Dollar breaches two-month high after Fed remarks

The U.S. dollar hit more than a two-month high on Wednesday after Federal Reserve governor Philip Jefferson indicated a longer-than-anticipated monetary tightening cycle.

The dollar index, which tracks the greenback's value versus six major currencies, climbed to 104.63 earlier in the trading session, the highest since March 16. The U.S. currency strengthened against the euro, with the latter falling to $1.066 or the lowest in over two months.

Against the greenback, the yen gained 0.34 percent to trade at 139.33. The Japanese currency previously traded over its key 140 level, prompting the country's financial regulators to conduct an emergency meeting to discuss risks in financial markets.

Analysts say a sharp lift in the dollar/yen trading will force Japan to take action because a weakening yen means reduced purchasing power. In 2022, the Japanese government intervened in the forex market by selling dollars and purchasing yen after the country's currency weakened to nearly 152 yen per dollar.

Jefferson said Wednesday that an interest rate hike pause would enable the central bank "to see more data before making decisions about the extent of additional policy firming." However, a pause in the central bank's upcoming meeting would not mean an end to the monetary tightening cycle.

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Philadelphia Fed President Patrick Harker also said Wednesday that he would likely support a "skip" in the rate hike at the June 13-14 policy meeting. Evercore ISI vice chairman Krishna Guha said the remarks by Jefferson and Harker were likely discussed beforehand with Fed chairman Jerome Powell, meaning that they represent a collective view of the central bank's leadership.

Fed funds futures now predict a one-in-three chance for a rate hike this month, down from the over 60 percent chance predicted earlier.

The expectations that the Fed would maintain high-interest rates for longer prompted investors to pivot to the safe haven dollar. The new reports from China about weakening manufacturing activity also supported the U.S. dollar, say analysts. The Chinese yuan traded at 7.1197 per dollar, hovering around its lowest level against the greenback since November last year.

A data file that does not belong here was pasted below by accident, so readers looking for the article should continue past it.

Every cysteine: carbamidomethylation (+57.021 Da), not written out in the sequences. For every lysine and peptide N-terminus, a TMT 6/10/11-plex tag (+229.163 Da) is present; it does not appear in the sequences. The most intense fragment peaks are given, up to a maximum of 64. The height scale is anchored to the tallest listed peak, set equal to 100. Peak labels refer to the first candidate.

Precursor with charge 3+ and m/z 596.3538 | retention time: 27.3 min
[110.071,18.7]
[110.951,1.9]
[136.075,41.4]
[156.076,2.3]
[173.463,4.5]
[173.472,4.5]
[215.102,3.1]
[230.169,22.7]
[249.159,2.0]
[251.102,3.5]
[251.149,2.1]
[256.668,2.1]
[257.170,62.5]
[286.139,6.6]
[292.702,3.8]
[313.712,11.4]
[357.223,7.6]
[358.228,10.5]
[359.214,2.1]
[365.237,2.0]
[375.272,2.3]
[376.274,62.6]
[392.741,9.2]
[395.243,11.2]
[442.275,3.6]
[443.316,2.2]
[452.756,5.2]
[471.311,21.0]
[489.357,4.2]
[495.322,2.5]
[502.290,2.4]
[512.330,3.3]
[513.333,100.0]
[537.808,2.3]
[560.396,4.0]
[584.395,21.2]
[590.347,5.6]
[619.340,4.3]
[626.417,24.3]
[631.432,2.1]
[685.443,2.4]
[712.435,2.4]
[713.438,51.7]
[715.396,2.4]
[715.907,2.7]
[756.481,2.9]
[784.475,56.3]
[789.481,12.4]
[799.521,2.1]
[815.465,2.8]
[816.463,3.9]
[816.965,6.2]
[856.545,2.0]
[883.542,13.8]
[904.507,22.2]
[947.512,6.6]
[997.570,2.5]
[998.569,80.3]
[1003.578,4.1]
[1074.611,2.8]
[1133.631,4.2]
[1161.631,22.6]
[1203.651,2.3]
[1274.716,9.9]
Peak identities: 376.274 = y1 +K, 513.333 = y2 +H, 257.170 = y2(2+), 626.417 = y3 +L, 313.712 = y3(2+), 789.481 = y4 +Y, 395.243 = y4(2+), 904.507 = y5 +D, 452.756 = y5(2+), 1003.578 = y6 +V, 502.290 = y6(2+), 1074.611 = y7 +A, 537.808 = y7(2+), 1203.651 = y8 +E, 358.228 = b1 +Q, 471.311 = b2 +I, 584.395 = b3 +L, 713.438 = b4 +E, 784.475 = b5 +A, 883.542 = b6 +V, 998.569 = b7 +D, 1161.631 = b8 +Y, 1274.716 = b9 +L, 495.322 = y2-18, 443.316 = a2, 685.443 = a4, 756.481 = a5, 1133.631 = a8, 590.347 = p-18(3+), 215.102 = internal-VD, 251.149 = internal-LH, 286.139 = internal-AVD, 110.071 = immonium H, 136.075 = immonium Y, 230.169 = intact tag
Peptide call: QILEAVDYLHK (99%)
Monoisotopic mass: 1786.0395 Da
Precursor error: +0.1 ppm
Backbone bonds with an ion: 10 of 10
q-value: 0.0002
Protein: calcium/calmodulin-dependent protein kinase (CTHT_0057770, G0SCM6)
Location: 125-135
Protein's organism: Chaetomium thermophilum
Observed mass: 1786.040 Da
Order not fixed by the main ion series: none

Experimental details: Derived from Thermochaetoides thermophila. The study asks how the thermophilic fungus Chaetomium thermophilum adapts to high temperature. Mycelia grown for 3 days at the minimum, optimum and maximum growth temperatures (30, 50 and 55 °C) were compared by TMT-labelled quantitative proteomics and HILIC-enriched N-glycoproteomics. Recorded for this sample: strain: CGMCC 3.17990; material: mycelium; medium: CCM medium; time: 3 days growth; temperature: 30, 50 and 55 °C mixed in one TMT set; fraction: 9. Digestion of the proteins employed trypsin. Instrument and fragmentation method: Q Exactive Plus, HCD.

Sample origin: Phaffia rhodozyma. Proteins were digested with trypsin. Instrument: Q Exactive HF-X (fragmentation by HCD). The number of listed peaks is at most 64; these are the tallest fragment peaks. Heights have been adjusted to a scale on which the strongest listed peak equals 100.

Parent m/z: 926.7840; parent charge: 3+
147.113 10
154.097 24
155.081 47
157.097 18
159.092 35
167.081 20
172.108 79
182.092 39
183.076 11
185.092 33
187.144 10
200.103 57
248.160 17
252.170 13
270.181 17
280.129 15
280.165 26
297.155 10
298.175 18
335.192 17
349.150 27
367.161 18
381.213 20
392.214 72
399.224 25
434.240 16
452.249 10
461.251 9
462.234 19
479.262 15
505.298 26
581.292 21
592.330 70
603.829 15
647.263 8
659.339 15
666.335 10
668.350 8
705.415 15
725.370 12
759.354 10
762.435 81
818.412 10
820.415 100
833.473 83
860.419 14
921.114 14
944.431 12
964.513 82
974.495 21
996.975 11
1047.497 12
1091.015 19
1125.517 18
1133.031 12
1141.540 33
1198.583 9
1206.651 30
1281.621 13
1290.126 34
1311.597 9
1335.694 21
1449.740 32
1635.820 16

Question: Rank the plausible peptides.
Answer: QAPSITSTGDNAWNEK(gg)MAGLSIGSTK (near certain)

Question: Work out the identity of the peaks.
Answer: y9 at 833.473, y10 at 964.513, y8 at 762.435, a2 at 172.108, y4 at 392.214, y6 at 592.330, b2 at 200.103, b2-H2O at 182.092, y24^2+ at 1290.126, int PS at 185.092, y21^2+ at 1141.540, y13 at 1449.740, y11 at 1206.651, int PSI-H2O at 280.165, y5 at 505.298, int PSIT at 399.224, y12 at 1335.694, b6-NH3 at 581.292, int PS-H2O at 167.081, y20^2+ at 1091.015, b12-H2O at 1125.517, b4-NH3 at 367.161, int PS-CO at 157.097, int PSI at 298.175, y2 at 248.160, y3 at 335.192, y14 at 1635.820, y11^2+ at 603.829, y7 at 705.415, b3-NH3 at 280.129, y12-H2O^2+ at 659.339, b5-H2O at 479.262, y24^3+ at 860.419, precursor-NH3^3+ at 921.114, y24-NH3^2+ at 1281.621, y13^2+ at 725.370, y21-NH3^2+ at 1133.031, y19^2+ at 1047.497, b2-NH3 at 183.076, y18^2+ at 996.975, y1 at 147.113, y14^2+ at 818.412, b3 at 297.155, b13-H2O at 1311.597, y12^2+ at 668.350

"It gives investors a little something to worry about, if you will, about the global recovery and possibility that we'll see the global economy slip into a recession."

Chris Gaffney, TIAA Bank president of world markets

Analysts say the resolution of the debt ceiling crisis could bring the dollar's value down because of increased risk appetite in the market.

Treasury yields, oil

U.S. Treasury yields generally declined on Wednesday after remarks from Fed officials. The yield of 10-year notes fell by 6.7 basis points to 3.629 percent, while the two-year yield posted a 9.7-basis-point to 4.3758 percent. The 30-year yields also plunged 5.3 basis points to 3.848 percent.

Analysts have warned that the U.S. Treasury Department will likely conduct large-scale sales of its bills, which amount to more than $1 trillion, to raise funds to meet the nation's payment obligations. This will affect the private sector, draining liquidity from the market.

Oil prices also declined for the third consecutive session in the Asian market on Thursday local time after new data suggested a significant build in U.S. crude supply last week. Analysts said the expectations of an oversupply and signs of weaker demand from China triggered sell-offs in the market.

U.S. West Texas Intermediate crude fell by 0.6 percent or 39 cents to $67.70 per barrel in early trading. Futures tied to Brent crude for August delivery declined by 40 cents to $72.20.

Investors are now anticipating the OPEC+ meeting on June 4. HSBC and Goldman Sachs have predicted that OPEC+ members are unlikely to announce further cuts in production at the meeting.